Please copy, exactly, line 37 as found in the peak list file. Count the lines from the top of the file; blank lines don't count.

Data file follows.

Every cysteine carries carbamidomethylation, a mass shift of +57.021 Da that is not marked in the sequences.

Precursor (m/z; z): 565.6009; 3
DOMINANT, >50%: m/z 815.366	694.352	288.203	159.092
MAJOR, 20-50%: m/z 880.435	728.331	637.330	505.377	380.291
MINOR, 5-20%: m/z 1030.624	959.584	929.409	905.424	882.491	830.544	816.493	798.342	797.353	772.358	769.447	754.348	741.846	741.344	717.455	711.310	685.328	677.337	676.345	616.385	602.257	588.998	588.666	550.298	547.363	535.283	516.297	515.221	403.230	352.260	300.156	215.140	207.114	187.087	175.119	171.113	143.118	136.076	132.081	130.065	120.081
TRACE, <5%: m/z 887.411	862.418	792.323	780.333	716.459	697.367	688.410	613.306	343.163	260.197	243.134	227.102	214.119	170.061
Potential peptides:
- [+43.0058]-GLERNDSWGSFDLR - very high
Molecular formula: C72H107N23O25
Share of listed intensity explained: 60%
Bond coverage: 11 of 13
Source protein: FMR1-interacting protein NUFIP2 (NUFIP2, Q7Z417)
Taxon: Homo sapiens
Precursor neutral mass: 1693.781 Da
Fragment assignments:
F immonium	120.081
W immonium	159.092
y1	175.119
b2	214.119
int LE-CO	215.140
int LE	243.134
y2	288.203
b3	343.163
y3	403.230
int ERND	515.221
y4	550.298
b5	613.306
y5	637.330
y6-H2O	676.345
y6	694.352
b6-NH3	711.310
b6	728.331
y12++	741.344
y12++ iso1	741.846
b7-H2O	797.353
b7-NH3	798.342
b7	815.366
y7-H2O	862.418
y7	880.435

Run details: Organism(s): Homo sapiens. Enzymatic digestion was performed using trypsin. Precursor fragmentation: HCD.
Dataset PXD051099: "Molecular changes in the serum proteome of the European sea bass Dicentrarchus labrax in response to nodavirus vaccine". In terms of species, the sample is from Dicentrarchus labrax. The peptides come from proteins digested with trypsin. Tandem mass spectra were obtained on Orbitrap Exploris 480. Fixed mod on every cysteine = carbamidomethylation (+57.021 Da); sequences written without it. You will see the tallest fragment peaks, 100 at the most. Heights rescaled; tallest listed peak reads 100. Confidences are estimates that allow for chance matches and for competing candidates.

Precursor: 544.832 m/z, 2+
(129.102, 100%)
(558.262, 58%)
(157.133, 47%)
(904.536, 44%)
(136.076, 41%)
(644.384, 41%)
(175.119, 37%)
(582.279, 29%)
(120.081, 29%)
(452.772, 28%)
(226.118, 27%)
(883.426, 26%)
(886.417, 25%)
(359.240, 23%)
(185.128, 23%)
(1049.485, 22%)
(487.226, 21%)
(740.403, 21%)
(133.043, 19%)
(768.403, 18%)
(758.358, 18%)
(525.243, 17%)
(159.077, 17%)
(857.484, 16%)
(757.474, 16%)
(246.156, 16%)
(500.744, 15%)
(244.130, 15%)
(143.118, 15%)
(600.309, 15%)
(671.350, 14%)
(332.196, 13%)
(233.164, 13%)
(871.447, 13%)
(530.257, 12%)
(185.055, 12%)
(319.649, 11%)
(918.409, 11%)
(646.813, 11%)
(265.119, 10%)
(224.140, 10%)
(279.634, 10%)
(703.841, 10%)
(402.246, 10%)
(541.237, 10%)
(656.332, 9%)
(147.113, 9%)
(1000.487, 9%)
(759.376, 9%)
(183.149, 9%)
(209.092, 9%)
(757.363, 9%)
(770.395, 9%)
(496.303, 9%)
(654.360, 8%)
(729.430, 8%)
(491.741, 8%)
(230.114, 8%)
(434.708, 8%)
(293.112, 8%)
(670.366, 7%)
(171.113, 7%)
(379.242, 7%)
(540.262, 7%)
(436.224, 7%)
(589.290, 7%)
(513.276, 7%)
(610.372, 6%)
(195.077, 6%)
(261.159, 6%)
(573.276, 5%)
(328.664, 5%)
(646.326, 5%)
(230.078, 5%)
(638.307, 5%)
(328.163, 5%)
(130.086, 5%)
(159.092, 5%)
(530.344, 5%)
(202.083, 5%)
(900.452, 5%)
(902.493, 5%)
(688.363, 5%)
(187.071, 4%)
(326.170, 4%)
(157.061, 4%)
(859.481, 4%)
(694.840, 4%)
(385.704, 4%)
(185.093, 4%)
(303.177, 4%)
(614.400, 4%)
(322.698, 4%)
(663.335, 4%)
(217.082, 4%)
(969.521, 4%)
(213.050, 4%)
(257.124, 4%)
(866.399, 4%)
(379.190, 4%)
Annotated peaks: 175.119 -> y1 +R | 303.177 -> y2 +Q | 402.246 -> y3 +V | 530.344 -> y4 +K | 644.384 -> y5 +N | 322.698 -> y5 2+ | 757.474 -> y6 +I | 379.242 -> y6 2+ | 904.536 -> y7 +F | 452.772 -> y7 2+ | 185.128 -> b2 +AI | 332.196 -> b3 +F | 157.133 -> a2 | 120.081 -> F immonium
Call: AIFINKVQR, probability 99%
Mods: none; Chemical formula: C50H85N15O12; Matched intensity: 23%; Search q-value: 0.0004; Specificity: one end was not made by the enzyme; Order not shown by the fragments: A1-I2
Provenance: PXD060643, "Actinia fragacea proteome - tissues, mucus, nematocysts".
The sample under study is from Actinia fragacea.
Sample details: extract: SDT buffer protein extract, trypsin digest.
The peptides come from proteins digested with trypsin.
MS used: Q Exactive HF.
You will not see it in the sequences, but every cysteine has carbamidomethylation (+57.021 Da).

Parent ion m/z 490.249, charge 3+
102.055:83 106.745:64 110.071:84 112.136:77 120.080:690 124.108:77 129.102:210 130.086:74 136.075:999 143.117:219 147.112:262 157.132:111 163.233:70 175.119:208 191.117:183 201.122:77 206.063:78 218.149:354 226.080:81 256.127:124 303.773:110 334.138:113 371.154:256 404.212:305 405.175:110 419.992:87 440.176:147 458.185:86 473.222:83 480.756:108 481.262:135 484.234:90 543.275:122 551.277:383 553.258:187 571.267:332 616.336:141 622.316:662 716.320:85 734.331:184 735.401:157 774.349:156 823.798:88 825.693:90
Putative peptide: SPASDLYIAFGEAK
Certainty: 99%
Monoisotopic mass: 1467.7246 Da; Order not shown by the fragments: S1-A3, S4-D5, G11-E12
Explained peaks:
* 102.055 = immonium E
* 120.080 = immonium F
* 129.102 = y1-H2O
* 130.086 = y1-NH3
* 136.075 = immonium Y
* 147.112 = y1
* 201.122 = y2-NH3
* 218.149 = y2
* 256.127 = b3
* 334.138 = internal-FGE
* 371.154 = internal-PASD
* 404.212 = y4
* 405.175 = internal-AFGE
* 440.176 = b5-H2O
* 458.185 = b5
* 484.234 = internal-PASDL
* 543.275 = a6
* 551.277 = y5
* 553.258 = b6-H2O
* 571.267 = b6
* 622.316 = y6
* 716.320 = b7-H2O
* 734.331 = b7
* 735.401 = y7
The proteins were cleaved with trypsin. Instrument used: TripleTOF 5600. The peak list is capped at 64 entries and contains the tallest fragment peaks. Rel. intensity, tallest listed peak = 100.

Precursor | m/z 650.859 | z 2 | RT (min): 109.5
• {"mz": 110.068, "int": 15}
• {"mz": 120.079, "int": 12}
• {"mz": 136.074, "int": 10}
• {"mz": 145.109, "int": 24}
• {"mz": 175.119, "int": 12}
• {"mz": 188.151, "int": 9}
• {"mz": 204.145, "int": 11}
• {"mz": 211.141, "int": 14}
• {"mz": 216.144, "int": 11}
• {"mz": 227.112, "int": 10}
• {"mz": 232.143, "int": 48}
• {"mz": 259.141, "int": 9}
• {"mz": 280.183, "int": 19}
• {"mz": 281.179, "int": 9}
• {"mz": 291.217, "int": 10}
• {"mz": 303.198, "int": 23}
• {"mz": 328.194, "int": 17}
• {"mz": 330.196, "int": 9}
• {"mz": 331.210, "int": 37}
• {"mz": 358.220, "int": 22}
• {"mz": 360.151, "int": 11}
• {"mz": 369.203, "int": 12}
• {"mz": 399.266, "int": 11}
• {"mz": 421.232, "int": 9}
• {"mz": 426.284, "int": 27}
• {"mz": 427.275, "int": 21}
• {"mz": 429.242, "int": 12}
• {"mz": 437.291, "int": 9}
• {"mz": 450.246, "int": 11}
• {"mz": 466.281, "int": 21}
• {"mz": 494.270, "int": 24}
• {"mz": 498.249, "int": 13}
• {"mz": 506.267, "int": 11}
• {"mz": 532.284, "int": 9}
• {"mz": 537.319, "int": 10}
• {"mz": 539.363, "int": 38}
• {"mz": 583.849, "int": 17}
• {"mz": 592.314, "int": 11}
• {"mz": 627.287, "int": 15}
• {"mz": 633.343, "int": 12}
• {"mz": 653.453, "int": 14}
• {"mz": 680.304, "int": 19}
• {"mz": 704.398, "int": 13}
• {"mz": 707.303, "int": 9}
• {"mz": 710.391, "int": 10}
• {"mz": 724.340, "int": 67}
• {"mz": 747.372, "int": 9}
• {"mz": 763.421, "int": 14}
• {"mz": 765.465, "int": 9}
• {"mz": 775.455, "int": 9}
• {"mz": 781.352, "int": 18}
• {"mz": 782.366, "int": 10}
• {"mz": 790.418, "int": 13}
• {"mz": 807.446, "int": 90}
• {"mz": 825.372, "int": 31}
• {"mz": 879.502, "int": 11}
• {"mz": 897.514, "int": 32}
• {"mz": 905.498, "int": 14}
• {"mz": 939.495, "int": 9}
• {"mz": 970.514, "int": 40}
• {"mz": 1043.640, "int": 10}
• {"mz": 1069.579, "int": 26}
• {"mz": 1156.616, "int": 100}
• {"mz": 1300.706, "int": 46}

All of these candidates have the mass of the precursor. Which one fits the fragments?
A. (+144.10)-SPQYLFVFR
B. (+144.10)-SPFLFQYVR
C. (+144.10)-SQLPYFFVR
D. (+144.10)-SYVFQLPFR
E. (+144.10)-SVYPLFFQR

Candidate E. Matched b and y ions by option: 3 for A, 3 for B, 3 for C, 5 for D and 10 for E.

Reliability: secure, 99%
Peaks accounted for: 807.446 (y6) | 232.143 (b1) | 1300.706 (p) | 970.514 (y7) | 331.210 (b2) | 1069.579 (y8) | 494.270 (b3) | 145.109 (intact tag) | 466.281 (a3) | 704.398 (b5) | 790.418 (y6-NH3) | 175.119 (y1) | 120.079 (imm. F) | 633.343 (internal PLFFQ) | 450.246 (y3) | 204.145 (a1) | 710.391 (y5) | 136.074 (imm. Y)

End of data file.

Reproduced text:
b7	815.366